Lessons From Jonkoping 70.3

A week on from my body breaking down during Ironman 70.3 Jonkoping I took my first steps back, albeit gingerly and went for a jog. As I was moving ever so slowly through the beautiful fields behind the church in our village one of my favorite songs floated into my brain. Why did this happen at this moment and what is its significance?:

“Now the drugs don’t work

They just make you worse

And I know I’ll see your face again”

The Verve

As I jogged along I thought about it.

Well, I’ve always been anti drugs of any description and yet since the beginning of 2016 I’ve had to take a daily dose of Tamsulosin, a drug designed to manage my enlarged prostate . One tiny pill each day has not been much of an inconvenience and if it was going to prevent a recurrence of the agony of urine retention then I was prepared to swallow my pride and accept that I needed some outside help to keep my body functioning properly.

But here’s the thing. The drugs don’t work for me and they do make me worse as it appears that a relapse could happen at any time and in my case at the worst possible moment during the biggest race of my year. I’ve suddenly lost my confidence and belief in my body to do what I want it to. This sent me to a very dark place and it took a full week to get to the point where I was even prepared to risk something as simple as a jog.

So I’m determined to find a different solution and not simply accept the acknowledged step one (take the drugs and go away) of the medical profession in the management of this increasingly common middle-aged man enlarged prostate problem. I need to find a better solution for me that recognizes my circumstances and my hopes and dreams. I’ve been doing my own research and as a result I’m seeing a Consultant tomorrow!

By coincidence over the last few weeks I’ve been reading a new book by Matthew Syed called “Black Box Thinking”. Its all about high performance and its key message is that success happens as a result of learning from our mistakes and that the “growth mindset rather than fixed mindset” is absolutely critical for winners. I’ll be blogging some more about this soon as I think it’s a brilliant book with some excellent insights but for now I’ll reference it simply to highlight the importance of learning from each race.

So what can I learn from my experience at Jonkoping?

IMG_0685Was I right to chase that medal or should I have cashed in my chips when I was struggling? A week on I still believe it was the correct thing to do. By the time I knew I was suffering a recurrence of urine retention I would have needed medical intervention anyway. Therefore, carrying on did not compromise my health any further. My brain was telling me to stop, but by carrying on I learnt that my body was still capable of achieving my goal and so the real lesson here is that when I’m healthy again and simply on the edge of exhaustion I know that my body can deliver lots more for me than my brain probably wants to allow.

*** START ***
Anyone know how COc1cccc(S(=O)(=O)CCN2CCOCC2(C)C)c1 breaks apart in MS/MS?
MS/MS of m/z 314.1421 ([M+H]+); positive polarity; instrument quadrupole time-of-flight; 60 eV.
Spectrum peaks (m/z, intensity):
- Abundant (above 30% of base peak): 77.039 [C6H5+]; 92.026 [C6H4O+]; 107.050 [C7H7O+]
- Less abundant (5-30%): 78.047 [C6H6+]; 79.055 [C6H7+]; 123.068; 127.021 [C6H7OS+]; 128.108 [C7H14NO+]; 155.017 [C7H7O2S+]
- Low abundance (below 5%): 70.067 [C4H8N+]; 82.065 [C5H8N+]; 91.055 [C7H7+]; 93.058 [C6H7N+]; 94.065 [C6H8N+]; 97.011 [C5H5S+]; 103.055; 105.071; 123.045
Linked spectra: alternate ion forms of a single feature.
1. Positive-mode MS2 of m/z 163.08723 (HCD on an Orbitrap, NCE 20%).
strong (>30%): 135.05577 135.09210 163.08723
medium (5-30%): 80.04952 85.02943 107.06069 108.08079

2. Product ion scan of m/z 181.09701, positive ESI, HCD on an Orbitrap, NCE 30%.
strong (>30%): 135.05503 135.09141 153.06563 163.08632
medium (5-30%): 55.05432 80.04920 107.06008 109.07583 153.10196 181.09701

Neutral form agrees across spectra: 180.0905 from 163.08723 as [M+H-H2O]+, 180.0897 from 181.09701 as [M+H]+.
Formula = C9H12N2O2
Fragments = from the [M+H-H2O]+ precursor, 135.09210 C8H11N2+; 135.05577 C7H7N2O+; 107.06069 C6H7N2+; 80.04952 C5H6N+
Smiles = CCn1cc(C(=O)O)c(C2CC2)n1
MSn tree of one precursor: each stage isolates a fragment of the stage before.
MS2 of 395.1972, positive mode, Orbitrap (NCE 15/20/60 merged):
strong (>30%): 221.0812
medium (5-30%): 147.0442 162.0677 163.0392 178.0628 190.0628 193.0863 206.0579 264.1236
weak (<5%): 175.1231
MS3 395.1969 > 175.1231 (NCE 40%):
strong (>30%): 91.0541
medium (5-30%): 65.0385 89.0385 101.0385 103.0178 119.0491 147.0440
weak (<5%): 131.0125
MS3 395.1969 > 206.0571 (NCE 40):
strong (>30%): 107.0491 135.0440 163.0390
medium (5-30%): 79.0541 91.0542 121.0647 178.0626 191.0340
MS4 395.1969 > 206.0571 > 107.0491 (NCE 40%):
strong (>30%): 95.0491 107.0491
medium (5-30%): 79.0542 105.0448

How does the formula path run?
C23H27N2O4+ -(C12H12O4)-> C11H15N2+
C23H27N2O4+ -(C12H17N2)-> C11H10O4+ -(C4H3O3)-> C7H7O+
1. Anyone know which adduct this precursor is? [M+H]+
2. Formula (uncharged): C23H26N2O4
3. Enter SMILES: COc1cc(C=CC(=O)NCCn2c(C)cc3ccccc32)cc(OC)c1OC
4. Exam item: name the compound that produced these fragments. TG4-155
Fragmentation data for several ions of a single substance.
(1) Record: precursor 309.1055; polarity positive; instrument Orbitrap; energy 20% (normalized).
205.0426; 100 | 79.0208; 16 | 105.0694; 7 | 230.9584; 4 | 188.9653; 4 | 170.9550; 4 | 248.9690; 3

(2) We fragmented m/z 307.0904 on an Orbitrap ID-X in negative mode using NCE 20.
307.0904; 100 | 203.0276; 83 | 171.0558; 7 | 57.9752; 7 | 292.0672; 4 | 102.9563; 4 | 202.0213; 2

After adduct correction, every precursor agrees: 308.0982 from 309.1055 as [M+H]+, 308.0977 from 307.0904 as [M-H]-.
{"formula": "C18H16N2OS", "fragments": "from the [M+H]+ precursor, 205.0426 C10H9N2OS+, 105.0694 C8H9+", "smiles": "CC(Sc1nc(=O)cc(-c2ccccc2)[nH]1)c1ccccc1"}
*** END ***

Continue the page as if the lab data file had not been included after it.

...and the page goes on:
I’ve also learnt that health and fitness are not one and the same thing. They are certainly linked but they are very different.

Unlike fitness, health can change dramatically in the blink of an eye and can appear to some to be out of our control. I accept that there are factors of health that are gifted to us good and bad, but I do believe that there is lots that we can do to give ourselves the best chance of being healthy:

  • Don’t take it for granted. The fitter you are the better chance you have of being healthy (there is the connection). The doctors in Sweden were astonished at my ability to both deal with the condition that they treated and recover so quickly from their intervention. They recognized that this was down to my fitness levels.
  • Take personal responsibility for it. I think I’d abdicated my health to these drugs and assumed because a medical professional had prescribed them then they must be the right answer to my problem. Big mistake.
  • Be as informed as you can about anything that is affecting your healthy balance and keep upto date with new developments and research. The wonderful thing about science and medicine is that as a human race we are still learning so much and therefore, GP’s and even Specialists, can not be on top of everything and we mustn’t assume they are.